Witchcraft Hybrid Passion Flower
Full Sun, Partial Shade
Grows 10 to 15 feet
All of our vines are grown right here at our nursery in north Georgia. Most plants are grown from cuttings, not seed (except where noted), and none are grafted. This assures that you will get a healthy plant that is true to name.
Each plant will be fully rooted in a true quart size pot with a label and 18" stake as pictured. When your plants arrive, you'll find them packed carefully with natural materials and individually wrapped. The stake is used to protect the plant in transit and may be removed when planting.
We grow many different varieties and types of vines and they will not all look the same when they arrive. Some varieties have small leaves and many branches at this size. Others have longer internodes and may only have a few sets of leaves and stems. We prune our plants regularly for plant health here at the nursery and to promote branching for denser habit, so occasionally some plants may be shorter than others when they arrive. This will not affect their ability to adapt to their new home in your garden.
Brushwood takes the time to prepare and ship your plants very carefully. We have successfully shipped thousands of plants all over the continental United States every year for over a decade. For terms and methods of shipment, please see the Shipping information page on the left.
Since we ship such a wide variety of plants to such diverse climates, we ask our customers to choose their delivery date. During checkout, you will select a date suitable to your needs and climate conditions. As such, you will be responsible for choosing an appropriate time to plant in your area. Help is offered at checkout for the selection of a good date for your zone but please consider your individual garden when choosing. Every garden is different. For early spring orders it is important to understand that our plants are not shipped fully dormant and most will be frost tender. Please use the delivery guide at checkout.
Planting- Careful planting will ensure the best performance and longevity of your vine. Passifloras come from a very wide range of climate conditions including full, hot tropics and cooler parts of our country. Please consider this when planting out or choosing to grow them in containers.
Most Passion Flowers appreciate a fertile soil with even moisture and good drainage, so amendment is recommended if you have clay or sand. They will reward you with greater bloom and more vigor. For planting in the ground, dig a hole about a foot from your supporting structure. The hole should be at least three times as wide and deep as the pot, much more if you are amending the soil. Carefully remove the plant from the pot without pulling on the stem or the stake. Place the plant in the hole so that the pot soil level matches ground level and fill in around it. Water thoroughly and add soil if settling occurs. Do not compact the soil by stepping hard on it, the water will settle it enough. Keep soil moist, but not wet by watering regularly throughout the first season of growth. For those with limited garden space or in northern climates, you may plant in containers. Use a high quality potting mix with good drainage and choose a pot large enough to accommodate the fertility and water needs of the vine when it is mature. Granular or liquid fertilizer may be used, but should be kept light during the first season when grown in the ground to encourage root growth. For fall planting, avoid fertilizer unless you live in a very hot climate.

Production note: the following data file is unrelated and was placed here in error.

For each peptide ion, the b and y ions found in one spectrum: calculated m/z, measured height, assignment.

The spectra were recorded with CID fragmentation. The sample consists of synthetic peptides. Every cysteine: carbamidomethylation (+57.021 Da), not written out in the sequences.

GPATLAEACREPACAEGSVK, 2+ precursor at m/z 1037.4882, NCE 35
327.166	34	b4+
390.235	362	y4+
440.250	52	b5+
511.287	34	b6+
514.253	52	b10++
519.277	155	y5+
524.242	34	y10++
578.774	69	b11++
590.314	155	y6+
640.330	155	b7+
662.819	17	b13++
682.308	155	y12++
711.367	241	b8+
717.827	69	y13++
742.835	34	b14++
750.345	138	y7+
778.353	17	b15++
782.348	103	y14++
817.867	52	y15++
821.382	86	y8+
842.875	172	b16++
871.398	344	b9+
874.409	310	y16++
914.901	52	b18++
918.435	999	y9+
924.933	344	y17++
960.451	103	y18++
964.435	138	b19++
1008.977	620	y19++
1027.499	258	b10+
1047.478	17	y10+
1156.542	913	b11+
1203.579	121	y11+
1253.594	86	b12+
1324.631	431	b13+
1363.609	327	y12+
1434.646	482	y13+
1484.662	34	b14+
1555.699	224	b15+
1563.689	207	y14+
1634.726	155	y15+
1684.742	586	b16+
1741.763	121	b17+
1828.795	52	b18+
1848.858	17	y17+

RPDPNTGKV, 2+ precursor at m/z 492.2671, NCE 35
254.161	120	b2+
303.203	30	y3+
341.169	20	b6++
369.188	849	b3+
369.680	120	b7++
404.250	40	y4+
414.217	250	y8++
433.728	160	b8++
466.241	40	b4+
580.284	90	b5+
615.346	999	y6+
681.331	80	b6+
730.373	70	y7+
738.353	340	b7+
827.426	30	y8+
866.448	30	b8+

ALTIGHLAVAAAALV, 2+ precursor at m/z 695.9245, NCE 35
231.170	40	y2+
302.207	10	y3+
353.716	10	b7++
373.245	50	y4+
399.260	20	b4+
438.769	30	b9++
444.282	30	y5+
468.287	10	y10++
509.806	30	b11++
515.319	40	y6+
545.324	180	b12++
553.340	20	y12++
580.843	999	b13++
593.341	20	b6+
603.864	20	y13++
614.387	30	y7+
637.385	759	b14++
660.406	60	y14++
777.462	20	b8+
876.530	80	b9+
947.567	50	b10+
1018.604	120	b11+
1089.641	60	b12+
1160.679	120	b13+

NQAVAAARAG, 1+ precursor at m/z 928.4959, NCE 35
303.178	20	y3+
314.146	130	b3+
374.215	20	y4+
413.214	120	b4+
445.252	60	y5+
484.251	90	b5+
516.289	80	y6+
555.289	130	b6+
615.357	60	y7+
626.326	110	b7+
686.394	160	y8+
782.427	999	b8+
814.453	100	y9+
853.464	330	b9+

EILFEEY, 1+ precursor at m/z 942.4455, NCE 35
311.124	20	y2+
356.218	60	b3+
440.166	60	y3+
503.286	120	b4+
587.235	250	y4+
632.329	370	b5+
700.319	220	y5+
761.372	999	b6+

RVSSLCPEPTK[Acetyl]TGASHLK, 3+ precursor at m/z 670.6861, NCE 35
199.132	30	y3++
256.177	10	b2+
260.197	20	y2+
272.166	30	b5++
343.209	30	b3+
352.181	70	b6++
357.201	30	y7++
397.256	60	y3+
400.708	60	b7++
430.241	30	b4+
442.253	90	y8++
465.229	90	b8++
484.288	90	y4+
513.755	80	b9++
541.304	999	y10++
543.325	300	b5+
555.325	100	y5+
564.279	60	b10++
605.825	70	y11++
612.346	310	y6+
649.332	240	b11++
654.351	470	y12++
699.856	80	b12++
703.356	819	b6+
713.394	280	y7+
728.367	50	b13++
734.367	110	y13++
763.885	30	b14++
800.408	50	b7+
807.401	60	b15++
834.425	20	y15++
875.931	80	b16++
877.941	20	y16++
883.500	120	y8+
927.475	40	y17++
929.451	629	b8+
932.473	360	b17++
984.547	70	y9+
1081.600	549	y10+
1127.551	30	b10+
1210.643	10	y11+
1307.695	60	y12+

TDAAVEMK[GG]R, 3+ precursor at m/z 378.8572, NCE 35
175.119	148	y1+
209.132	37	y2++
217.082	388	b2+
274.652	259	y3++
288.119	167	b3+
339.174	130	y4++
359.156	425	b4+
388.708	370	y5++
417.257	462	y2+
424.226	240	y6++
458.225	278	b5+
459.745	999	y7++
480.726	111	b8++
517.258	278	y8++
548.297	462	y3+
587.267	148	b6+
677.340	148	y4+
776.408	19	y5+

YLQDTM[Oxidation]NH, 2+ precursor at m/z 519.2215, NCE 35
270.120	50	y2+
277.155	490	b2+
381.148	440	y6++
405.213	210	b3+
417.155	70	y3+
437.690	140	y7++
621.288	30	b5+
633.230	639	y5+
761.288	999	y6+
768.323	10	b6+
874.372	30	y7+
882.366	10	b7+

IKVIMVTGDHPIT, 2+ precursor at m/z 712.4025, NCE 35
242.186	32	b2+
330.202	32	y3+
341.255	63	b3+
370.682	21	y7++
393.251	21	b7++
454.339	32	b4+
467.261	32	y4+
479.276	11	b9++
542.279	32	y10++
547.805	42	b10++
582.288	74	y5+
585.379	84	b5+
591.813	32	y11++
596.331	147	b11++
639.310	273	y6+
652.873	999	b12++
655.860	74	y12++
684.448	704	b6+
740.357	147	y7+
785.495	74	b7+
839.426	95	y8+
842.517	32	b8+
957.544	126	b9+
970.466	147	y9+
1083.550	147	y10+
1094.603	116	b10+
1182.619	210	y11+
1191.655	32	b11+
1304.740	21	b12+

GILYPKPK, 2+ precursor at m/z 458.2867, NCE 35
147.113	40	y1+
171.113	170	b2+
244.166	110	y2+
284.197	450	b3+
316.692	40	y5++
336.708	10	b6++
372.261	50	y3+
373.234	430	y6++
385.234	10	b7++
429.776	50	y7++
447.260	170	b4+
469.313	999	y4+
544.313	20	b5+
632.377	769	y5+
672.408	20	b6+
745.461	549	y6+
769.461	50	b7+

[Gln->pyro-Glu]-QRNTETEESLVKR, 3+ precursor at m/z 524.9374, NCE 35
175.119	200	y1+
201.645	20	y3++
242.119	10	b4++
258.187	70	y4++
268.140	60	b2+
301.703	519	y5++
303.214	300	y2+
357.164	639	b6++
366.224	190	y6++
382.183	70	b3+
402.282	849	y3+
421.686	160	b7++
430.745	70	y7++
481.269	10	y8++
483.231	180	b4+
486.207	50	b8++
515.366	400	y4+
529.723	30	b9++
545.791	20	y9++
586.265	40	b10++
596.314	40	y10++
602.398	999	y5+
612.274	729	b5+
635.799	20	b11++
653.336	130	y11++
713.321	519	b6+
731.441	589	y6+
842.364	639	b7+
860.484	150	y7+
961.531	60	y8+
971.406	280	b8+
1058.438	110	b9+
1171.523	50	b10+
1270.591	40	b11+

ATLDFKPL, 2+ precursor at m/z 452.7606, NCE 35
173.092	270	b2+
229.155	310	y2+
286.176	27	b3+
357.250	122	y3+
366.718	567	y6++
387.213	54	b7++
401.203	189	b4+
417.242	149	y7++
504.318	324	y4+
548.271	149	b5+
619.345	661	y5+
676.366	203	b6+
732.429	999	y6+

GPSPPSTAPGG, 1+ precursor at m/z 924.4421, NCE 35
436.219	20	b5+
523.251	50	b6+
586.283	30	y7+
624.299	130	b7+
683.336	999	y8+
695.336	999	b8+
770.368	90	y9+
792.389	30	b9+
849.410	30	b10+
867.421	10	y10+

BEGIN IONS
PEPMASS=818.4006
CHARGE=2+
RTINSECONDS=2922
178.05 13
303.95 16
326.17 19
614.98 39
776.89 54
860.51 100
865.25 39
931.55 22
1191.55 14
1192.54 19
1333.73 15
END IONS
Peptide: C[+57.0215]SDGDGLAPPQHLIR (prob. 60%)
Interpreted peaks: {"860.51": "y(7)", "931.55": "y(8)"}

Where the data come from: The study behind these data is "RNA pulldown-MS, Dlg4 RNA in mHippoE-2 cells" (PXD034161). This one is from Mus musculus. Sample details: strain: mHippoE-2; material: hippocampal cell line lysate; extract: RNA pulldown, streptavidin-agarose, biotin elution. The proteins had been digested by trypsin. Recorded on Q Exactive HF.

Training- Passion Flowers can be trained in a variety of ways. For a more formal look, choose a traditional trellis or arbor. Naturalistic planting can be achieved by allowing a vine to find its own way just like it would in the wild. This will often result in your vines finding an open shrub to share.
Pruning- Passiflora Witchcraft may not need much pruning in its first year or two. Cut only to guide the plant to the form you want it to take. Always cut just above a bud to avoid leaving a long section of dead stem, which will attract disease. In future years prune and direct stems during the winter or early spring while the leaves are off so that you can see the structure of the plant. Remember that the plant will branch at the point of the cut, so prune low for a fuller appearance or remove all but two or three stems to train long over an arch or arbor. Always remove diseased or dead stems as you see them, whatever the season.
With a good start and attention during establishment, your vine will be beautiful and long lasting additions to your garden!